In Korean culture, this kind of grouping has a name: a gye, which means ‘thread’ or ‘connection’ in the Korean pronunciation of the Mandarin Chinese character. A gye is a cluster of people that collect a modest amount of money each month and take turns to receive a lump sum share in times of need. It can also operate as it does for these elderly Koreans in the Northwest Bronx, as a kind of social club, a network of friends.
Members of this gye gather for the collective benefit of “having each other’s back,” according to Young-eun Woo, 75, who hosts the weekly meetings. The gathered members recreate the sense of being back in the country many left behind decades ago. “It doesn’t even feel like we’re in America – we make everything here feel like Korea,” Woo said. “From television shows aired in Seoul to local traditional dishes from all parts of the peninsula – you name it and our gye makes it happen.”
For the most part, the members of the Bronx gye came to the U.S. in the wake of the Korean war, fleeing an impoverished nation recovering from a devastating conflict. Most were the first in their families to leave in the search of better prospects.
“I came to America, the land of dreams, blue-eyed people, and big-nosed men,” said Woo, who divorced her Korean husband at age 30. “I was heartbroken, but it was the best thing that happened in my life because it made me determined to live a life better than other Koreans.”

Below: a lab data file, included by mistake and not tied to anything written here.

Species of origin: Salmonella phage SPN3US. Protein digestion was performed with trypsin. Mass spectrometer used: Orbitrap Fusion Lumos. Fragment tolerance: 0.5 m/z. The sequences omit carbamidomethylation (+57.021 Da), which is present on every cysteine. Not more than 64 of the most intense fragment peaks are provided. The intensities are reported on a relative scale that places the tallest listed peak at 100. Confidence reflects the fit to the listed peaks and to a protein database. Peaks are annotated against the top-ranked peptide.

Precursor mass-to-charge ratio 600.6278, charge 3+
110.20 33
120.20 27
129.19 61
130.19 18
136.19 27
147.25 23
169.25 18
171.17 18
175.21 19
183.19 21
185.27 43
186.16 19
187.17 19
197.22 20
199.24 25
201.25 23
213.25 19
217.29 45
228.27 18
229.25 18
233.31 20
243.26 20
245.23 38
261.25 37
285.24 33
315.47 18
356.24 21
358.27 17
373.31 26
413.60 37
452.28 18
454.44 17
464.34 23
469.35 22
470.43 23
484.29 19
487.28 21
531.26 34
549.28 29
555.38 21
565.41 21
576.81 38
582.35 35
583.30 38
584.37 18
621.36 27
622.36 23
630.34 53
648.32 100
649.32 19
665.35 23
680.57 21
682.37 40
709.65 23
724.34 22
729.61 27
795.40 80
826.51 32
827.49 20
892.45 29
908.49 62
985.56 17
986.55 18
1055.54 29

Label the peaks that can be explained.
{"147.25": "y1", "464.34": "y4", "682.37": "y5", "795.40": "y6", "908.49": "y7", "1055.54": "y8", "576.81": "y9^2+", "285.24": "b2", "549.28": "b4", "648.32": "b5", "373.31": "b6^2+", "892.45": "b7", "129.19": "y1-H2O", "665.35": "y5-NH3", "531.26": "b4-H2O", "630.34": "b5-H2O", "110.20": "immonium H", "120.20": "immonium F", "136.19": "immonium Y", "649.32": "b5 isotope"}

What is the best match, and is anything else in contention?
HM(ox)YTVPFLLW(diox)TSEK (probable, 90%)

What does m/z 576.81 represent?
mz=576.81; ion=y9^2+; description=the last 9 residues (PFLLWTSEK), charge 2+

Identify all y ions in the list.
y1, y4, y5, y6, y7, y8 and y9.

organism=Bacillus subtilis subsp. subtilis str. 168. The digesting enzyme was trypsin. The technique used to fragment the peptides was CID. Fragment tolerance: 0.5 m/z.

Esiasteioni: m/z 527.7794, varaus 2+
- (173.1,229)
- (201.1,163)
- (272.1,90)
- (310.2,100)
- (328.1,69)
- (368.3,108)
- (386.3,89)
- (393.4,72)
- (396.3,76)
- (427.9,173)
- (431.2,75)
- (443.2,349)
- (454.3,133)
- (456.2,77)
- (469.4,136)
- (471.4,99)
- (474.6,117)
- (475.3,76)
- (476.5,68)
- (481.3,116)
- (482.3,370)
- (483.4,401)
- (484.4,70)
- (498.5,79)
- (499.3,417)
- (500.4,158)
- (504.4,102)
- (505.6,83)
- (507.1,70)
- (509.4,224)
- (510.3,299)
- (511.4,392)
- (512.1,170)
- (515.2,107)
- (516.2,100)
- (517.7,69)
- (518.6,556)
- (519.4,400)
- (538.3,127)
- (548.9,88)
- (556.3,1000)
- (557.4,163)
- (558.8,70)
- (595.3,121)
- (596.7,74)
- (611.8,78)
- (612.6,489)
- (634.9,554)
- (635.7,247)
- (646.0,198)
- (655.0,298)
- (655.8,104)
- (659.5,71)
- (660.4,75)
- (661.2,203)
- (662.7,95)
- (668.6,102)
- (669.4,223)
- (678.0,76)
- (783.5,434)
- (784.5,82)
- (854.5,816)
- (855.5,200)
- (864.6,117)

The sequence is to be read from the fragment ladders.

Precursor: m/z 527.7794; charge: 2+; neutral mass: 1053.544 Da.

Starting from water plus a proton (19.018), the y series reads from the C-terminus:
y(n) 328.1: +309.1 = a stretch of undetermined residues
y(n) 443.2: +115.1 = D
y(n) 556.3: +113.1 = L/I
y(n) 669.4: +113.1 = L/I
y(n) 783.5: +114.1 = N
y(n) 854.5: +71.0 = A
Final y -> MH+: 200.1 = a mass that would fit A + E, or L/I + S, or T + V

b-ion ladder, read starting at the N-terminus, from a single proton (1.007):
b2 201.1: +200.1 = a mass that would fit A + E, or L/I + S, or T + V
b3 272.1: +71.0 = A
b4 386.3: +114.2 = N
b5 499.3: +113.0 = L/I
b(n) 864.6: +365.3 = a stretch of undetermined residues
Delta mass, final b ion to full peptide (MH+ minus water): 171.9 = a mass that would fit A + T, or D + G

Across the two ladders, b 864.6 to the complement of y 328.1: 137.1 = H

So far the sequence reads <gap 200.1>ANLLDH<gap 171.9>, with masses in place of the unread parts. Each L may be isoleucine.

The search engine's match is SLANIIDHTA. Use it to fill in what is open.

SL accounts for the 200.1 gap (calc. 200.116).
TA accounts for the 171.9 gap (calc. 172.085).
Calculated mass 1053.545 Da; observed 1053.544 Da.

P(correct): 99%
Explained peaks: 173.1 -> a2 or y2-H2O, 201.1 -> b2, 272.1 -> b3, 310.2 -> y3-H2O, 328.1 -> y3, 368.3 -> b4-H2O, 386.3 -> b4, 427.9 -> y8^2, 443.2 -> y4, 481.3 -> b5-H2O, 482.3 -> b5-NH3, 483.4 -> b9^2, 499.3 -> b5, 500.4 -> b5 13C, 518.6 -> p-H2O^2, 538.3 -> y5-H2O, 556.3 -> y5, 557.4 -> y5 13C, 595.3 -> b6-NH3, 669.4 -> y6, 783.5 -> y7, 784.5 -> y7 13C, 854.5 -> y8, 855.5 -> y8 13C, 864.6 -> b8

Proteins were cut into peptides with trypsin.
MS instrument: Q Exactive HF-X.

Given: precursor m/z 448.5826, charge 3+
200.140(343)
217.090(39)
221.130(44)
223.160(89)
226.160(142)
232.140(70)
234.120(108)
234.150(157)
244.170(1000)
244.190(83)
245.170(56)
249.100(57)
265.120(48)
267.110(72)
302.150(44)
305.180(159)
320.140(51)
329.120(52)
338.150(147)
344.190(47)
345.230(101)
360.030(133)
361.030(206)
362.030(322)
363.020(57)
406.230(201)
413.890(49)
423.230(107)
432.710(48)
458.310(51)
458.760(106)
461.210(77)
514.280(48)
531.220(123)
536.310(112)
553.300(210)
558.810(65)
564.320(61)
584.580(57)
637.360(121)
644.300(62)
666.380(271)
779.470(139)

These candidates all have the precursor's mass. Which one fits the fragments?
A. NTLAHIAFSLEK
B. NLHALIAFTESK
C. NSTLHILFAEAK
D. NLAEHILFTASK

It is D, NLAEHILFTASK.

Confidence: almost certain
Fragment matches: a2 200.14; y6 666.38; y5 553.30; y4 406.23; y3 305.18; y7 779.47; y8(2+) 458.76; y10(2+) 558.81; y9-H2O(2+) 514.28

Jeong-ja Lim, 84, who came from North Korea to the Bronx almost half a century ago to work at a nursing home, says that everyone seeks her advice for health issues. “I may be old, and I mean really old – but people trust me best with all sorts of problems, from improving your digestion system to getting better-glowing skin,” Lim said.
The corner of her eyes started to water and her voice cracked as she said that she had held many senior citizens in their arms as they passed.
“It’s not a sad thing anymore. It’s the end of the pain they’ve been enduring for too long of a time,” Lim said. “They take a big, big breath, and you know their souls are on their way to a place with no more hurting.”
In some ways, the gye has replaced the more formal structure of a traditional American senior center. In fact, just across the street, the Korean Senior Community Center, where most gye members used to spend their days, is slated to close within three years.